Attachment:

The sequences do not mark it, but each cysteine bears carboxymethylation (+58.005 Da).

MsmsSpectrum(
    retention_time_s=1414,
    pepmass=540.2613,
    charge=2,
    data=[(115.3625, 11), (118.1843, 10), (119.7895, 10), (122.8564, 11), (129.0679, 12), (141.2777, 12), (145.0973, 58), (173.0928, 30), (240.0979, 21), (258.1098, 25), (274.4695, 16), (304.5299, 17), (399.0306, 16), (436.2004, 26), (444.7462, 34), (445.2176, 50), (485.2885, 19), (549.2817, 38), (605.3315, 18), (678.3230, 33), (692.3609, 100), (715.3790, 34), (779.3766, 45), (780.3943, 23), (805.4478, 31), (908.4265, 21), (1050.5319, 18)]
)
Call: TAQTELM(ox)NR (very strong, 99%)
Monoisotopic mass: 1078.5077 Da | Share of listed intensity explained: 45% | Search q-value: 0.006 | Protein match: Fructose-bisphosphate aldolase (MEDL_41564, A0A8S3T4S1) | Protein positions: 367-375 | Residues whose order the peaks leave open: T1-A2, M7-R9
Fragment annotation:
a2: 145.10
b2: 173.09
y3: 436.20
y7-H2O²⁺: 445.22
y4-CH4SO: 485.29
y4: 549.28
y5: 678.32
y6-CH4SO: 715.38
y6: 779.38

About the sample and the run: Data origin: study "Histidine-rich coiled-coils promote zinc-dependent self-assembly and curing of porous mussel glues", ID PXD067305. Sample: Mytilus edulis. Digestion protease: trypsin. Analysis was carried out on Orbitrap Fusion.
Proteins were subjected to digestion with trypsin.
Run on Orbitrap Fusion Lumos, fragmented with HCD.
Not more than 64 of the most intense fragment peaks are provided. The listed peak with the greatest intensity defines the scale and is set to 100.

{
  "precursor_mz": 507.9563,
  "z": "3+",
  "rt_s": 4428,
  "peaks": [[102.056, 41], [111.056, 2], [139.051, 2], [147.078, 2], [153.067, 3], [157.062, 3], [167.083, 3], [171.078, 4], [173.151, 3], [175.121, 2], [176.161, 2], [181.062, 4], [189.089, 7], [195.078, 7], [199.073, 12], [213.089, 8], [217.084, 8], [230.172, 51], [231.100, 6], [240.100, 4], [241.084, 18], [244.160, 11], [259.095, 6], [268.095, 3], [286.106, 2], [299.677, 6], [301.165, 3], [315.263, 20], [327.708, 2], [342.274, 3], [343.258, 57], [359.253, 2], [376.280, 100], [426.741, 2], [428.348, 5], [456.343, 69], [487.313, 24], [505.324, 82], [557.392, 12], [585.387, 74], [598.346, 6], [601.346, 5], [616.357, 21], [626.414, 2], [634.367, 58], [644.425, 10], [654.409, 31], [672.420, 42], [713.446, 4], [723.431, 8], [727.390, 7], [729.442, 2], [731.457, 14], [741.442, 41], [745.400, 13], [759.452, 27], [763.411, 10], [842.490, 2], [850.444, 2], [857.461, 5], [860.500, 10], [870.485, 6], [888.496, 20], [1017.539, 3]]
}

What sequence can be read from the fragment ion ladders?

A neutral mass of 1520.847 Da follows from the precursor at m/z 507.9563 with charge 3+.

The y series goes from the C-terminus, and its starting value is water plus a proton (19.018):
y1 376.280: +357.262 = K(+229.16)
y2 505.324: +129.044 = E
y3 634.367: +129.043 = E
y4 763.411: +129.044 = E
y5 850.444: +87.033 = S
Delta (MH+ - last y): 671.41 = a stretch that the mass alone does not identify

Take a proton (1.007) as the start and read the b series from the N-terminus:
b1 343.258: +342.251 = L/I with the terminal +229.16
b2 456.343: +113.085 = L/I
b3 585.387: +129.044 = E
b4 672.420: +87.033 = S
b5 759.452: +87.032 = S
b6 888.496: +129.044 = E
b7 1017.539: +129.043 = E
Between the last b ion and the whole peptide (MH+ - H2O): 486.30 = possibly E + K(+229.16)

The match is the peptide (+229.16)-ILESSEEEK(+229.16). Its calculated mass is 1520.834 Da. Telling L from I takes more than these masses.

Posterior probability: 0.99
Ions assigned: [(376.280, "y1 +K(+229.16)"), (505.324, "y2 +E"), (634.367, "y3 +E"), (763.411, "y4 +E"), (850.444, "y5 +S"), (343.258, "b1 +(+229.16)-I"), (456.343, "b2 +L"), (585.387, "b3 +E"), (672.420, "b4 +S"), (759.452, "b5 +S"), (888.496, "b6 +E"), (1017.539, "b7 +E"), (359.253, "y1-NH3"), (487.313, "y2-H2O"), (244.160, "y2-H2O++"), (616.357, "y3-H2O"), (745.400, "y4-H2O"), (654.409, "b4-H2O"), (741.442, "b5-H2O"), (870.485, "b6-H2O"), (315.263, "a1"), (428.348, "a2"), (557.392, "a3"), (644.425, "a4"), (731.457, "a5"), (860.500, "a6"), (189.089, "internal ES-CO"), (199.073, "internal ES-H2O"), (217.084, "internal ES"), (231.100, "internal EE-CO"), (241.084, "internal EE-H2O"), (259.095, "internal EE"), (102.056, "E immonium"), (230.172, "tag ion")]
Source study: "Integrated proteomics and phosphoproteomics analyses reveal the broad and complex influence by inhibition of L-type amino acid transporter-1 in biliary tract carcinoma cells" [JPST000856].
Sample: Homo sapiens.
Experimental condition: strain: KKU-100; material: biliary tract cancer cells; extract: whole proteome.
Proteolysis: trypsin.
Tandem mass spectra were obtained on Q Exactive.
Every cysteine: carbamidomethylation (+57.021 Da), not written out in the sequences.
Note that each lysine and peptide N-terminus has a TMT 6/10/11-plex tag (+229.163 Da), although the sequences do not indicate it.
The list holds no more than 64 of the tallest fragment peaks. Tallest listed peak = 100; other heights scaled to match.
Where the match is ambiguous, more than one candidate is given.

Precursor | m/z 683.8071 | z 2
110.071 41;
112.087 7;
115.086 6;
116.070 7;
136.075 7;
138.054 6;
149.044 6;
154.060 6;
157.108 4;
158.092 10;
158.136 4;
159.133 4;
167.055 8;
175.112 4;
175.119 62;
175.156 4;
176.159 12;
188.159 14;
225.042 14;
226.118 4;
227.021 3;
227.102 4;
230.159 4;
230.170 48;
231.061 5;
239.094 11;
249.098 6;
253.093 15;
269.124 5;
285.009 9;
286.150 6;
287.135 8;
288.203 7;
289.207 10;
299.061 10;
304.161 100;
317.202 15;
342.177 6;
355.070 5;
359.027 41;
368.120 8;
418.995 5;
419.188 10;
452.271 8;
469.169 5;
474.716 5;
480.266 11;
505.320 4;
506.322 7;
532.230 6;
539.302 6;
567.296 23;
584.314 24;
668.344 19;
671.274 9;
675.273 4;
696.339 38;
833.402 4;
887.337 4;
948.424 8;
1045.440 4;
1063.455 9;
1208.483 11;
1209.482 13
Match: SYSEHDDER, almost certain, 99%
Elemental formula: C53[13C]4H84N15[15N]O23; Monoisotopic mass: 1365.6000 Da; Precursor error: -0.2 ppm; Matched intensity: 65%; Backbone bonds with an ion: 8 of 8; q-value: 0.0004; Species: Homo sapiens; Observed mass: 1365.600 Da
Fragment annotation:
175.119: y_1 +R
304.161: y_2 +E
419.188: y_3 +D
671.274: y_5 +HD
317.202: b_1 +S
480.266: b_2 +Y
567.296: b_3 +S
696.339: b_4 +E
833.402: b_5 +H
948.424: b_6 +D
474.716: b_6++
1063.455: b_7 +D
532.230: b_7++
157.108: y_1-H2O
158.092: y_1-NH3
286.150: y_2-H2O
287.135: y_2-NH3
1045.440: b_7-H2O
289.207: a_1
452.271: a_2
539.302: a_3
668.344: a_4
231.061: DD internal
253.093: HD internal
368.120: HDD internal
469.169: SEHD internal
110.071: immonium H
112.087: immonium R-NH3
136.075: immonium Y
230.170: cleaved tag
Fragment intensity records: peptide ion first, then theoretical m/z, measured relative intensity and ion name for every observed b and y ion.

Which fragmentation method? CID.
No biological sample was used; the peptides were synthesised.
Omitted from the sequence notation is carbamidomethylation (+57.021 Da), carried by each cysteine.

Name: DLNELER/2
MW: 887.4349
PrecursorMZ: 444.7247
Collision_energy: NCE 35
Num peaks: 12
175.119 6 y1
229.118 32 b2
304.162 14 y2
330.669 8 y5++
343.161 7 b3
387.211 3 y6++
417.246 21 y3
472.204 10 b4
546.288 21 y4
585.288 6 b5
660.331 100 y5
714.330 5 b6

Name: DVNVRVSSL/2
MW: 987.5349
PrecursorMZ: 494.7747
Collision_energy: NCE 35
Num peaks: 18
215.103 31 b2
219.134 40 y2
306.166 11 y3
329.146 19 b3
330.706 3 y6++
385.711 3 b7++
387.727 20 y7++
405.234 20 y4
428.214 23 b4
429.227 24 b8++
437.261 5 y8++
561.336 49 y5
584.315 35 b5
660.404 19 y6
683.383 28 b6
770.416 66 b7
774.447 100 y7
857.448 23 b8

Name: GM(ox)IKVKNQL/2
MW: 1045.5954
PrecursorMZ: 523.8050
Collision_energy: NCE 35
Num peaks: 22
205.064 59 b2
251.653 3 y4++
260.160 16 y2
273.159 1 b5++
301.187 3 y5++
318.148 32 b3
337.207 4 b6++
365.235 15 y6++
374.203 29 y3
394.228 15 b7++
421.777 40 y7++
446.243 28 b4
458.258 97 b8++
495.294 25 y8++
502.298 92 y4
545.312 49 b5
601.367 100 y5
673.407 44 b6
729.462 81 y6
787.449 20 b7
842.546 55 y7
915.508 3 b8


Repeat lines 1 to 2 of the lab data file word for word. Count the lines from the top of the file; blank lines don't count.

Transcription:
The sequences do not mark it, but each cysteine bears carboxymethylation (+58.005 Da).

MsmsSpectrum(